Technology

AI model from OpenAI automatically recognizes speech and translates it to English

Benj Edwards / Ars Technica

On Wednesday, OpenAI released a new open source AI model called Whisper that recognizes and translates audio at a level approaching human recognition ability. It can transcribe interviews, podcasts, conversations and more.

OpenAI trained Whisper on 680,000 hours of audio data and matching transcripts in 98 languages ​​collected from the Internet. According to OpenAI, this open collection approach has led to “improved robustness for accents, background noise and technical language”. It can also detect and translate the spoken language to English.

OpenAI describes Whisper as an encoder-decoder transformer, a type of neural network that can use context obtained from input data to learn associations that can then be translated into the model’s output. OpenAI presents this overview of how Whisper works:

Input audio is split into 30-second chunks, converted to a log-Mel spectrogram, and then passed to an encoder. A decoder is trained to predict the associated text caption, mixed with special tokens that drive the single model to perform tasks such as language identification, sentence-level timestamps, multilingual speech transcription, and speech translation into English.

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By open sourcing Whisper, OpenAI hopes to introduce a new foundational model that others can build on in the future to improve speech processing and accessibility tools. OpenAI has a significant track record in this area. In January 2021, OpenAI released CLIP, an open source computer vision model that has arguably ignited the recent era of rapidly advancing image synthesis technology such as DALL-E 2 and Stable Diffusion.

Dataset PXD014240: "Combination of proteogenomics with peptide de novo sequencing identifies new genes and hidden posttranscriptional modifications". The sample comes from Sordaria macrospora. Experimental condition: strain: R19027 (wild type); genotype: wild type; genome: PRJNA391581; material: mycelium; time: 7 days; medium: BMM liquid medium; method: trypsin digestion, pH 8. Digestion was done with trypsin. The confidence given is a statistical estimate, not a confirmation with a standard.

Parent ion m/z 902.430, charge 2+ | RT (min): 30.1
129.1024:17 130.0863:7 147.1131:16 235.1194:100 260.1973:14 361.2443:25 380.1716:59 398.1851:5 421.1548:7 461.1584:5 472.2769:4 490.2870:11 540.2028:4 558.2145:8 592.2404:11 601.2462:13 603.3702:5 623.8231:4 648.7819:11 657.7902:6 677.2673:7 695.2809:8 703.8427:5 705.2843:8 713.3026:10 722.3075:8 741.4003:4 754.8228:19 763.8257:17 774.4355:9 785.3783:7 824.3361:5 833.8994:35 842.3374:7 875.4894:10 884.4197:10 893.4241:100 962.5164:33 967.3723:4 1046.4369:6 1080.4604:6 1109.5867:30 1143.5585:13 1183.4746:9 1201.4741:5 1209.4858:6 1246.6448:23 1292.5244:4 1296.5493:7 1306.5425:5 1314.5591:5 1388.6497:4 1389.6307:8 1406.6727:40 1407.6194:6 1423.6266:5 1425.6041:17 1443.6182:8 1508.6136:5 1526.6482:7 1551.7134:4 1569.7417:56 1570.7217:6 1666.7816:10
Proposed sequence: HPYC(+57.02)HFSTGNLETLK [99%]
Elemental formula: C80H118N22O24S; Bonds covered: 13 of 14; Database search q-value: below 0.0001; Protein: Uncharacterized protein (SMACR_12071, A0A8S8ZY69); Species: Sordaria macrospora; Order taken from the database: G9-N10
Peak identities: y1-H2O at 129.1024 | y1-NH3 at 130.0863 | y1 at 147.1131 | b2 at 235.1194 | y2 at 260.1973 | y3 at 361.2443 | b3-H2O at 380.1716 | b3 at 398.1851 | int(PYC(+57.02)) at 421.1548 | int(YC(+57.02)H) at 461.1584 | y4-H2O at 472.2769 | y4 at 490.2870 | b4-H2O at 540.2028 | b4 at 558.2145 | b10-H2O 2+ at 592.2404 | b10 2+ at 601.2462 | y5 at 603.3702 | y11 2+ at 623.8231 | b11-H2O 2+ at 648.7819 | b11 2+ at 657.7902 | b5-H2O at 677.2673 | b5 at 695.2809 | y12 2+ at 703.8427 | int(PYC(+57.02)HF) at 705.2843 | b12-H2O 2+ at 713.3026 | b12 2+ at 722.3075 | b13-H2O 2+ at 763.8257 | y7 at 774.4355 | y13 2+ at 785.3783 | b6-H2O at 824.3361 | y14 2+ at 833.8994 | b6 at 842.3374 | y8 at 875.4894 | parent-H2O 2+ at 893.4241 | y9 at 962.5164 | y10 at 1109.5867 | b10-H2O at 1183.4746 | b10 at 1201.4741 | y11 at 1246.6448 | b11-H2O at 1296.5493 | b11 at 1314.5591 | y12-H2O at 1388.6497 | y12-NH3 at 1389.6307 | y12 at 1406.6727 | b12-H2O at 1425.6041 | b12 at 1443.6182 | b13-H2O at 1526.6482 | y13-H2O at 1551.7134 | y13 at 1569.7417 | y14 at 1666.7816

At Ars Technica, we tested Whisper using code available on GitHub, and gave it multiple examples, including a podcast episode and a particularly hard-to-understand audio section from a phone interview. While it took some time to use a standard Intel desktop CPU (the technology doesn’t work in real-time yet), Whisper did a good job transcribing the audio into text via its Python demonstrator – much better than some AI-powered ones. audio transcription services we’ve tried in the past.

Example console output from OpenAI's Whisper Demonstrator as it transcribes a podcast.
enlarge / Example console output from OpenAI’s Whisper Demonstrator as it transcribes a podcast.

Benj Edwards / Ars Technica

With proper setup, Whisper can easily be used to transcribe interviews and podcasts and possibly translate podcasts produced in non-English languages ​​into English for free. That’s a powerful combination that could ultimately disrupt the transcription industry.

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As with almost every major new AI model today, Whisper offers positive benefits and the potential for abuse. On Whisper’s model map (under the “Wider Implications” section) OpenAI warns that Whisper could be used to automate surveillance or identify individual speakers in a conversation, but the company hopes it will be used “primarily for useful purposes.” .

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